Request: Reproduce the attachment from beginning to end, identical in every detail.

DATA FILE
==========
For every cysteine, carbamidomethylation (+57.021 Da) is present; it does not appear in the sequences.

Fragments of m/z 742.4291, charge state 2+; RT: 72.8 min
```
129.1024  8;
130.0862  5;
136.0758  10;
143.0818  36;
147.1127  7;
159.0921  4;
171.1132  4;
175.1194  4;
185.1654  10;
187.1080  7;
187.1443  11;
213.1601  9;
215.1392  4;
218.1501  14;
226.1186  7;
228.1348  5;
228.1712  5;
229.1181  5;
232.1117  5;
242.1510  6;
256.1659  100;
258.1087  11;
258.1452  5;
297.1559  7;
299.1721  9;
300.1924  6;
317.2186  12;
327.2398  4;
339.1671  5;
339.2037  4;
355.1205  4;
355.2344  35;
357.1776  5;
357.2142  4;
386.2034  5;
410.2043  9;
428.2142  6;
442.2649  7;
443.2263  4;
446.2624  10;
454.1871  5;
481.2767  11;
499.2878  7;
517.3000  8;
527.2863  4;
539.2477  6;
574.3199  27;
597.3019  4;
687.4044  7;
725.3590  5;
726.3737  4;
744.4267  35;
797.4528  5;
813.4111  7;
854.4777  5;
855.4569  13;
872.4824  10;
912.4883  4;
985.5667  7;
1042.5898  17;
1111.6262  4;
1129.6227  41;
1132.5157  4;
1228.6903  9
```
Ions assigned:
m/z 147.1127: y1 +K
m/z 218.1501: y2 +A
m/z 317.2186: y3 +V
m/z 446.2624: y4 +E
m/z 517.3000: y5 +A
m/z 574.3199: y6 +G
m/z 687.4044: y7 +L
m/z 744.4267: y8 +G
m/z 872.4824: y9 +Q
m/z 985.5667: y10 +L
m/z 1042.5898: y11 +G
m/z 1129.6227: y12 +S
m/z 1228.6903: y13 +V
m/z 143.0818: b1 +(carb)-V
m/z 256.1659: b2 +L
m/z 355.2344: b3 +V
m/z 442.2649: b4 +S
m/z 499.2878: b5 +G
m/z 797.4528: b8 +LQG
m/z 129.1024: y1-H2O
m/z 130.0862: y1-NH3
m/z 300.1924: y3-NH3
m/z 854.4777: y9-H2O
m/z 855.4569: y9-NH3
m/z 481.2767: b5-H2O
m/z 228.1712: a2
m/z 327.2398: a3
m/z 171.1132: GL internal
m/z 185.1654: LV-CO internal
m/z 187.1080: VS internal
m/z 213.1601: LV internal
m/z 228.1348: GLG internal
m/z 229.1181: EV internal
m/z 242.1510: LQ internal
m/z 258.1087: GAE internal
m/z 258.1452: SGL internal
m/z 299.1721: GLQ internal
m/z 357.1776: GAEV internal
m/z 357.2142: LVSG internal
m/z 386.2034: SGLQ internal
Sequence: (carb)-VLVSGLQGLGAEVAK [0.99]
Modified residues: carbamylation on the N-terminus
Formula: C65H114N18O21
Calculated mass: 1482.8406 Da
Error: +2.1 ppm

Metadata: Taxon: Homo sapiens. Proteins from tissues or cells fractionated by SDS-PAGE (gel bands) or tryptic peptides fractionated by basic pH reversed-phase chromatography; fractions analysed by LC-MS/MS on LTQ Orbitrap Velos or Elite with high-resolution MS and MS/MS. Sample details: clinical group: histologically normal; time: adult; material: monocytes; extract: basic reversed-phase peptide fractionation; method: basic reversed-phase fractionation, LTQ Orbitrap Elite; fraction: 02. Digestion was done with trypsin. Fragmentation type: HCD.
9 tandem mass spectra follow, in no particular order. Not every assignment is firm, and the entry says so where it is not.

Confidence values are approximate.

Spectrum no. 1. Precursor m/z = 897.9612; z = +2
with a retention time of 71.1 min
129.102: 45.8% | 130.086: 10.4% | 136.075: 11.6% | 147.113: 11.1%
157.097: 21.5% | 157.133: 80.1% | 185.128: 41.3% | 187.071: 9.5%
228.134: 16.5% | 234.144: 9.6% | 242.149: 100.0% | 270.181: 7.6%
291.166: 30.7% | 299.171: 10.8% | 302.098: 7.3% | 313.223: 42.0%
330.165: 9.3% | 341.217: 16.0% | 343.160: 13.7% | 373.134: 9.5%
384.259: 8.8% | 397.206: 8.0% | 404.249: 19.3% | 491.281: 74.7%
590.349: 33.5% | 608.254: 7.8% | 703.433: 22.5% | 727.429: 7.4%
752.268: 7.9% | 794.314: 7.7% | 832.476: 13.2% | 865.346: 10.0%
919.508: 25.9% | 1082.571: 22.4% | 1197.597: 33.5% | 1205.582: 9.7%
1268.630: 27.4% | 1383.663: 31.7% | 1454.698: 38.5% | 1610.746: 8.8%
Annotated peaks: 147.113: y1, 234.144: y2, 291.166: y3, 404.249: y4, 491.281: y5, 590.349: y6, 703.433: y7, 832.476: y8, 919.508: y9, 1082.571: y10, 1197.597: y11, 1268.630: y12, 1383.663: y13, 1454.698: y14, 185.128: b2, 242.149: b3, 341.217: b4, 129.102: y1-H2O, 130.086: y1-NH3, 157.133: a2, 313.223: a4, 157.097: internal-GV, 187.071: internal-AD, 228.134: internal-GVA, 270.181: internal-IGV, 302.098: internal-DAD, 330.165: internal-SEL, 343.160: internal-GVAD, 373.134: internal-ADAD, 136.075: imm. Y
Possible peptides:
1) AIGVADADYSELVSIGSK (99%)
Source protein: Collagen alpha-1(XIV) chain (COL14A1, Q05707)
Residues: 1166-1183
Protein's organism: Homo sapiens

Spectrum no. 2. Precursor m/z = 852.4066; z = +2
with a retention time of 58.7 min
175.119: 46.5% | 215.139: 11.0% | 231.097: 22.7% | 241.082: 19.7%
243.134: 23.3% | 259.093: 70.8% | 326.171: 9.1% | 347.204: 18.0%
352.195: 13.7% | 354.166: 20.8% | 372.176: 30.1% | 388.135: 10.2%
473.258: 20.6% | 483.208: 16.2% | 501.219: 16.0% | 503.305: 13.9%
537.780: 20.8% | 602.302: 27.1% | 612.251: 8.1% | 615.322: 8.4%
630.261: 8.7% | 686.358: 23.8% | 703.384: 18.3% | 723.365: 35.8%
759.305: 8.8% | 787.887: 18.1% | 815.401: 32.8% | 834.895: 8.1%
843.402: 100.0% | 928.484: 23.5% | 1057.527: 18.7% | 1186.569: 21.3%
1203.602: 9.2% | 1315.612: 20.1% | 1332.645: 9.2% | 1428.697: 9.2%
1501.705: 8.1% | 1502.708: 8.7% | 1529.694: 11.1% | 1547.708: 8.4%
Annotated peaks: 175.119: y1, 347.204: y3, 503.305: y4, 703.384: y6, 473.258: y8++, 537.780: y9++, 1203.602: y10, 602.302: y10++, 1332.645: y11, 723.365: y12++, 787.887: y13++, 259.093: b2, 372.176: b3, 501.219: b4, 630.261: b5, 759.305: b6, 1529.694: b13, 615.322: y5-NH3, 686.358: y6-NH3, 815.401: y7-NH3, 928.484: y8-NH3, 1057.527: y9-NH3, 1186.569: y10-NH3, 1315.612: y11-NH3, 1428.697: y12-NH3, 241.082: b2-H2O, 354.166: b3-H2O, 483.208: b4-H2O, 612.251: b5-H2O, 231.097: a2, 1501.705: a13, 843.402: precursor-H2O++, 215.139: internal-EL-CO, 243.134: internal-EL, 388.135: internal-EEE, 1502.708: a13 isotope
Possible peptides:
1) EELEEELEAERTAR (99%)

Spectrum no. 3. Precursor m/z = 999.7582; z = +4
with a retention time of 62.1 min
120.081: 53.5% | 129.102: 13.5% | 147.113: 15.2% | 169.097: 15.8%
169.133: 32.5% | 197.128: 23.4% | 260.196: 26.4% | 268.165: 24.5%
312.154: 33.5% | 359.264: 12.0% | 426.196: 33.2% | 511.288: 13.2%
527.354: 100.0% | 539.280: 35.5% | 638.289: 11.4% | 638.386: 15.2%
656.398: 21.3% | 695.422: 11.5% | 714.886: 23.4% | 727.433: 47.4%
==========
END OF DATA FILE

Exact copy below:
For every cysteine, carbamidomethylation (+57.021 Da) is present; it does not appear in the sequences.

Fragments of m/z 742.4291, charge state 2+; RT: 72.8 min
```
129.1024  8;
130.0862  5;
136.0758  10;
143.0818  36;
147.1127  7;
159.0921  4;
171.1132  4;
175.1194  4;
185.1654  10;
187.1080  7;
187.1443  11;
213.1601  9;
215.1392  4;
218.1501  14;
226.1186  7;
228.1348  5;
228.1712  5;
229.1181  5;
232.1117  5;
242.1510  6;
256.1659  100;
258.1087  11;
258.1452  5;
297.1559  7;
299.1721  9;
300.1924  6;
317.2186  12;
327.2398  4;
339.1671  5;
339.2037  4;
355.1205  4;
355.2344  35;
357.1776  5;
357.2142  4;
386.2034  5;
410.2043  9;
428.2142  6;
442.2649  7;
443.2263  4;
446.2624  10;
454.1871  5;
481.2767  11;
499.2878  7;
517.3000  8;
527.2863  4;
539.2477  6;
574.3199  27;
597.3019  4;
687.4044  7;
725.3590  5;
726.3737  4;
744.4267  35;
797.4528  5;
813.4111  7;
854.4777  5;
855.4569  13;
872.4824  10;
912.4883  4;
985.5667  7;
1042.5898  17;
1111.6262  4;
1129.6227  41;
1132.5157  4;
1228.6903  9
```
Ions assigned:
m/z 147.1127: y1 +K
m/z 218.1501: y2 +A
m/z 317.2186: y3 +V
m/z 446.2624: y4 +E
m/z 517.3000: y5 +A
m/z 574.3199: y6 +G
m/z 687.4044: y7 +L
m/z 744.4267: y8 +G
m/z 872.4824: y9 +Q
m/z 985.5667: y10 +L
m/z 1042.5898: y11 +G
m/z 1129.6227: y12 +S
m/z 1228.6903: y13 +V
m/z 143.0818: b1 +(carb)-V
m/z 256.1659: b2 +L
m/z 355.2344: b3 +V
m/z 442.2649: b4 +S
m/z 499.2878: b5 +G
m/z 797.4528: b8 +LQG
m/z 129.1024: y1-H2O
m/z 130.0862: y1-NH3
m/z 300.1924: y3-NH3
m/z 854.4777: y9-H2O
m/z 855.4569: y9-NH3
m/z 481.2767: b5-H2O
m/z 228.1712: a2
m/z 327.2398: a3
m/z 171.1132: GL internal
m/z 185.1654: LV-CO internal
m/z 187.1080: VS internal
m/z 213.1601: LV internal
m/z 228.1348: GLG internal
m/z 229.1181: EV internal
m/z 242.1510: LQ internal
m/z 258.1087: GAE internal
m/z 258.1452: SGL internal
m/z 299.1721: GLQ internal
m/z 357.1776: GAEV internal
m/z 357.2142: LVSG internal
m/z 386.2034: SGLQ internal
Sequence: (carb)-VLVSGLQGLGAEVAK [0.99]
Modified residues: carbamylation on the N-terminus
Formula: C65H114N18O21
Calculated mass: 1482.8406 Da
Error: +2.1 ppm

Metadata: Taxon: Homo sapiens. Proteins from tissues or cells fractionated by SDS-PAGE (gel bands) or tryptic peptides fractionated by basic pH reversed-phase chromatography; fractions analysed by LC-MS/MS on LTQ Orbitrap Velos or Elite with high-resolution MS and MS/MS. Sample details: clinical group: histologically normal; time: adult; material: monocytes; extract: basic reversed-phase peptide fractionation; method: basic reversed-phase fractionation, LTQ Orbitrap Elite; fraction: 02. Digestion was done with trypsin. Fragmentation type: HCD.
9 tandem mass spectra follow, in no particular order. Not every assignment is firm, and the entry says so where it is not.

Confidence values are approximate.

Spectrum no. 1. Precursor m/z = 897.9612; z = +2
with a retention time of 71.1 min
129.102: 45.8% | 130.086: 10.4% | 136.075: 11.6% | 147.113: 11.1%
157.097: 21.5% | 157.133: 80.1% | 185.128: 41.3% | 187.071: 9.5%
228.134: 16.5% | 234.144: 9.6% | 242.149: 100.0% | 270.181: 7.6%
291.166: 30.7% | 299.171: 10.8% | 302.098: 7.3% | 313.223: 42.0%
330.165: 9.3% | 341.217: 16.0% | 343.160: 13.7% | 373.134: 9.5%
384.259: 8.8% | 397.206: 8.0% | 404.249: 19.3% | 491.281: 74.7%
590.349: 33.5% | 608.254: 7.8% | 703.433: 22.5% | 727.429: 7.4%
752.268: 7.9% | 794.314: 7.7% | 832.476: 13.2% | 865.346: 10.0%
919.508: 25.9% | 1082.571: 22.4% | 1197.597: 33.5% | 1205.582: 9.7%
1268.630: 27.4% | 1383.663: 31.7% | 1454.698: 38.5% | 1610.746: 8.8%
Annotated peaks: 147.113: y1, 234.144: y2, 291.166: y3, 404.249: y4, 491.281: y5, 590.349: y6, 703.433: y7, 832.476: y8, 919.508: y9, 1082.571: y10, 1197.597: y11, 1268.630: y12, 1383.663: y13, 1454.698: y14, 185.128: b2, 242.149: b3, 341.217: b4, 129.102: y1-H2O, 130.086: y1-NH3, 157.133: a2, 313.223: a4, 157.097: internal-GV, 187.071: internal-AD, 228.134: internal-GVA, 270.181: internal-IGV, 302.098: internal-DAD, 330.165: internal-SEL, 343.160: internal-GVAD, 373.134: internal-ADAD, 136.075: imm. Y
Possible peptides:
1) AIGVADADYSELVSIGSK (99%)
Source protein: Collagen alpha-1(XIV) chain (COL14A1, Q05707)
Residues: 1166-1183
Protein's organism: Homo sapiens

Spectrum no. 2. Precursor m/z = 852.4066; z = +2
with a retention time of 58.7 min
175.119: 46.5% | 215.139: 11.0% | 231.097: 22.7% | 241.082: 19.7%
243.134: 23.3% | 259.093: 70.8% | 326.171: 9.1% | 347.204: 18.0%
352.195: 13.7% | 354.166: 20.8% | 372.176: 30.1% | 388.135: 10.2%
473.258: 20.6% | 483.208: 16.2% | 501.219: 16.0% | 503.305: 13.9%
537.780: 20.8% | 602.302: 27.1% | 612.251: 8.1% | 615.322: 8.4%
630.261: 8.7% | 686.358: 23.8% | 703.384: 18.3% | 723.365: 35.8%
759.305: 8.8% | 787.887: 18.1% | 815.401: 32.8% | 834.895: 8.1%
843.402: 100.0% | 928.484: 23.5% | 1057.527: 18.7% | 1186.569: 21.3%
1203.602: 9.2% | 1315.612: 20.1% | 1332.645: 9.2% | 1428.697: 9.2%
1501.705: 8.1% | 1502.708: 8.7% | 1529.694: 11.1% | 1547.708: 8.4%
Annotated peaks: 175.119: y1, 347.204: y3, 503.305: y4, 703.384: y6, 473.258: y8++, 537.780: y9++, 1203.602: y10, 602.302: y10++, 1332.645: y11, 723.365: y12++, 787.887: y13++, 259.093: b2, 372.176: b3, 501.219: b4, 630.261: b5, 759.305: b6, 1529.694: b13, 615.322: y5-NH3, 686.358: y6-NH3, 815.401: y7-NH3, 928.484: y8-NH3, 1057.527: y9-NH3, 1186.569: y10-NH3, 1315.612: y11-NH3, 1428.697: y12-NH3, 241.082: b2-H2O, 354.166: b3-H2O, 483.208: b4-H2O, 612.251: b5-H2O, 231.097: a2, 1501.705: a13, 843.402: precursor-H2O++, 215.139: internal-EL-CO, 243.134: internal-EL, 388.135: internal-EEE, 1502.708: a13 isotope
Possible peptides:
1) EELEEELEAERTAR (99%)

Spectrum no. 3. Precursor m/z = 999.7582; z = +4
with a retention time of 62.1 min
120.081: 53.5% | 129.102: 13.5% | 147.113: 15.2% | 169.097: 15.8%
169.133: 32.5% | 197.128: 23.4% | 260.196: 26.4% | 268.165: 24.5%
312.154: 33.5% | 359.264: 12.0% | 426.196: 33.2% | 511.288: 13.2%
527.354: 100.0% | 539.280: 35.5% | 638.289: 11.4% | 638.386: 15.2%
656.398: 21.3% | 695.422: 11.5% | 714.886: 23.4% | 727.433: 47.4%